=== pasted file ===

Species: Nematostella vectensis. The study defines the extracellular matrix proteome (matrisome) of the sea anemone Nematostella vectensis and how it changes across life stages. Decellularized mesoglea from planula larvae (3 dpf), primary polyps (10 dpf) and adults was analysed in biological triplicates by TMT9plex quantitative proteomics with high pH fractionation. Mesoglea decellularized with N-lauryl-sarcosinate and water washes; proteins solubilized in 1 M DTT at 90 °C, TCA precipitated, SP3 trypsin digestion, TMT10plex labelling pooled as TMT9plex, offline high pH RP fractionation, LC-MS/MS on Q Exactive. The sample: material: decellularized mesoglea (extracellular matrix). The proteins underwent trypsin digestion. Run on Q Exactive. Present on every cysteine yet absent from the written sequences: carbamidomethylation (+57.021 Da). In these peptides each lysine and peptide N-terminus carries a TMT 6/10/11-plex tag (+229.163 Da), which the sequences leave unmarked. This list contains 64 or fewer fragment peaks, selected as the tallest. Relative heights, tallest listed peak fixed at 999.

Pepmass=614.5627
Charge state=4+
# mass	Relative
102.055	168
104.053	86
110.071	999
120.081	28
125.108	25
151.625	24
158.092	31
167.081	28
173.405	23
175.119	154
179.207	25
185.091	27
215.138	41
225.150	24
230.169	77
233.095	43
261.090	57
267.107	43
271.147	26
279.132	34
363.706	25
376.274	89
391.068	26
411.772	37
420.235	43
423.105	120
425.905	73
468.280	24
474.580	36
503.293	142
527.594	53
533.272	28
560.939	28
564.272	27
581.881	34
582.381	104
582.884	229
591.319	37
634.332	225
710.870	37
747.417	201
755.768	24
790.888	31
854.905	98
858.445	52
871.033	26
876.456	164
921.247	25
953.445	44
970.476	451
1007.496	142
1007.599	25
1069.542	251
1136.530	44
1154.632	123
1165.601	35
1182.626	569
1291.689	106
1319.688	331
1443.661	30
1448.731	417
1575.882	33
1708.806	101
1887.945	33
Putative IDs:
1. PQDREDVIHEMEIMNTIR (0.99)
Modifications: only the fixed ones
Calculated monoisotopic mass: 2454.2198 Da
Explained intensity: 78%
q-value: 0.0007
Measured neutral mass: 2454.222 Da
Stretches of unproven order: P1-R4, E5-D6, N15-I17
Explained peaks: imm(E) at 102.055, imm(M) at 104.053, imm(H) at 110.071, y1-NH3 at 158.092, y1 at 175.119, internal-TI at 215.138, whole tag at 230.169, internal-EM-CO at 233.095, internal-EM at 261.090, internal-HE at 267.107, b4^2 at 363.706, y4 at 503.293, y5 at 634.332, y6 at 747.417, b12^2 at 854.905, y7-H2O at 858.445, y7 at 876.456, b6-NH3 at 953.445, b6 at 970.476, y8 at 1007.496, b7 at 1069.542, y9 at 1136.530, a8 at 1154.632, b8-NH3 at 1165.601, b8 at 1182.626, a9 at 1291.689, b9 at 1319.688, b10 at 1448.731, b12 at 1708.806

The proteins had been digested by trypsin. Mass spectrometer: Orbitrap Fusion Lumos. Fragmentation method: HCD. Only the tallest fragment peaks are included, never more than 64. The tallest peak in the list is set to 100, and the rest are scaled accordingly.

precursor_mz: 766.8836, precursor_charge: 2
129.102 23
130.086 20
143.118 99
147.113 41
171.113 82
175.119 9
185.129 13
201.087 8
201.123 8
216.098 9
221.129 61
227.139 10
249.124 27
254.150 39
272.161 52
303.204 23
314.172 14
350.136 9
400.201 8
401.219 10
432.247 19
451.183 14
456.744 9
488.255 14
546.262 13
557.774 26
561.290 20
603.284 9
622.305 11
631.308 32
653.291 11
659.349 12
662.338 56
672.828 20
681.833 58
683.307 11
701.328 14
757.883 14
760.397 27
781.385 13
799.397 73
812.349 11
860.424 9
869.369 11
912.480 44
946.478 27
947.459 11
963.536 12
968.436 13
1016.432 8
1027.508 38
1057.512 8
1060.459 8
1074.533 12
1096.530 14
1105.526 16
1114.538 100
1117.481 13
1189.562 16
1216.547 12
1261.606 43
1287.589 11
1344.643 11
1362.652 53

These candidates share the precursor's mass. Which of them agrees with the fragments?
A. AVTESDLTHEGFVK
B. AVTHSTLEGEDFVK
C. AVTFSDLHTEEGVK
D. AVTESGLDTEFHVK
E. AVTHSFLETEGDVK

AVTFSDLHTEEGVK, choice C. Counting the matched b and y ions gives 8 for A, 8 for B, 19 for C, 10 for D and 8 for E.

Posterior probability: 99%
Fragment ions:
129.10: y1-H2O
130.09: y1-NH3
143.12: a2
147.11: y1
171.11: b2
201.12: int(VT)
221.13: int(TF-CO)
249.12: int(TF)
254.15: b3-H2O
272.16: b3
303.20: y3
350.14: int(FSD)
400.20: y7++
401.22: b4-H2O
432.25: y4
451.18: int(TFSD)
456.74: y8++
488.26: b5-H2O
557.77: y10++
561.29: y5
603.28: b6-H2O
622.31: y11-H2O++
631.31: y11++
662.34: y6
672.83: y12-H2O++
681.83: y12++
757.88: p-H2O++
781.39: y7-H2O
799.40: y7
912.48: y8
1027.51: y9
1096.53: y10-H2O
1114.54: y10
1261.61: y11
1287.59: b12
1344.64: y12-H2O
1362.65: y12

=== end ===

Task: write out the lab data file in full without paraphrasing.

Species: Nematostella vectensis. The study defines the extracellular matrix proteome (matrisome) of the sea anemone Nematostella vectensis and how it changes across life stages. Decellularized mesoglea from planula larvae (3 dpf), primary polyps (10 dpf) and adults was analysed in biological triplicates by TMT9plex quantitative proteomics with high pH fractionation. Mesoglea decellularized with N-lauryl-sarcosinate and water washes; proteins solubilized in 1 M DTT at 90 °C, TCA precipitated, SP3 trypsin digestion, TMT10plex labelling pooled as TMT9plex, offline high pH RP fractionation, LC-MS/MS on Q Exactive. The sample: material: decellularized mesoglea (extracellular matrix). The proteins underwent trypsin digestion. Run on Q Exactive. Present on every cysteine yet absent from the written sequences: carbamidomethylation (+57.021 Da). In these peptides each lysine and peptide N-terminus carries a TMT 6/10/11-plex tag (+229.163 Da), which the sequences leave unmarked. This list contains 64 or fewer fragment peaks, selected as the tallest. Relative heights, tallest listed peak fixed at 999.

Pepmass=614.5627
Charge state=4+
# mass	Relative
102.055	168
104.053	86
110.071	999
120.081	28
125.108	25
151.625	24
158.092	31
167.081	28
173.405	23
175.119	154
179.207	25
185.091	27
215.138	41
225.150	24
230.169	77
233.095	43
261.090	57
267.107	43
271.147	26
279.132	34
363.706	25
376.274	89
391.068	26
411.772	37
420.235	43
423.105	120
425.905	73
468.280	24
474.580	36
503.293	142
527.594	53
533.272	28
560.939	28
564.272	27
581.881	34
582.381	104
582.884	229
591.319	37
634.332	225
710.870	37
747.417	201
755.768	24
790.888	31
854.905	98
858.445	52
871.033	26
876.456	164
921.247	25
953.445	44
970.476	451
1007.496	142
1007.599	25
1069.542	251
1136.530	44
1154.632	123
1165.601	35
1182.626	569
1291.689	106
1319.688	331
1443.661	30
1448.731	417
1575.882	33
1708.806	101
1887.945	33
Putative IDs:
1. PQDREDVIHEMEIMNTIR (0.99)
Modifications: only the fixed ones
Calculated monoisotopic mass: 2454.2198 Da
Explained intensity: 78%
q-value: 0.0007
Measured neutral mass: 2454.222 Da
Stretches of unproven order: P1-R4, E5-D6, N15-I17
Explained peaks: imm(E) at 102.055, imm(M) at 104.053, imm(H) at 110.071, y1-NH3 at 158.092, y1 at 175.119, internal-TI at 215.138, whole tag at 230.169, internal-EM-CO at 233.095, internal-EM at 261.090, internal-HE at 267.107, b4^2 at 363.706, y4 at 503.293, y5 at 634.332, y6 at 747.417, b12^2 at 854.905, y7-H2O at 858.445, y7 at 876.456, b6-NH3 at 953.445, b6 at 970.476, y8 at 1007.496, b7 at 1069.542, y9 at 1136.530, a8 at 1154.632, b8-NH3 at 1165.601, b8 at 1182.626, a9 at 1291.689, b9 at 1319.688, b10 at 1448.731, b12 at 1708.806

The proteins had been digested by trypsin. Mass spectrometer: Orbitrap Fusion Lumos. Fragmentation method: HCD. Only the tallest fragment peaks are included, never more than 64. The tallest peak in the list is set to 100, and the rest are scaled accordingly.

precursor_mz: 766.8836, precursor_charge: 2
129.102 23
130.086 20
143.118 99
147.113 41
171.113 82
175.119 9
185.129 13
201.087 8
201.123 8
216.098 9
221.129 61
227.139 10
249.124 27
254.150 39
272.161 52
303.204 23
314.172 14
350.136 9
400.201 8
401.219 10
432.247 19
451.183 14
456.744 9
488.255 14
546.262 13
557.774 26
561.290 20
603.284 9
622.305 11
631.308 32
653.291 11
659.349 12
662.338 56
672.828 20
681.833 58
683.307 11
701.328 14
757.883 14
760.397 27
781.385 13
799.397 73
812.349 11
860.424 9
869.369 11
912.480 44
946.478 27
947.459 11
963.536 12
968.436 13
1016.432 8
1027.508 38
1057.512 8
1060.459 8
1074.533 12
1096.530 14
1105.526 16
1114.538 100
1117.481 13
1189.562 16
1216.547 12
1261.606 43
1287.589 11
1344.643 11
1362.652 53

These candidates share the precursor's mass. Which of them agrees with the fragments?
A. AVTESDLTHEGFVK
B. AVTHSTLEGEDFVK
C. AVTFSDLHTEEGVK
D. AVTESGLDTEFHVK
E. AVTHSFLETEGDVK

AVTFSDLHTEEGVK, choice C. Counting the matched b and y ions gives 8 for A, 8 for B, 19 for C, 10 for D and 8 for E.

Posterior probability: 99%
Fragment ions:
129.10: y1-H2O
130.09: y1-NH3
143.12: a2
147.11: y1
171.11: b2
201.12: int(VT)
221.13: int(TF-CO)
249.12: int(TF)
254.15: b3-H2O
272.16: b3
303.20: y3
350.14: int(FSD)
400.20: y7++
401.22: b4-H2O
432.25: y4
451.18: int(TFSD)
456.74: y8++
488.26: b5-H2O
557.77: y10++
561.29: y5
603.28: b6-H2O
622.31: y11-H2O++
631.31: y11++
662.34: y6
672.83: y12-H2O++
681.83: y12++
757.88: p-H2O++
781.39: y7-H2O
799.40: y7
912.48: y8
1027.51: y9
1096.53: y10-H2O
1114.54: y10
1261.61: y11
1287.59: b12
1344.64: y12-H2O
1362.65: y12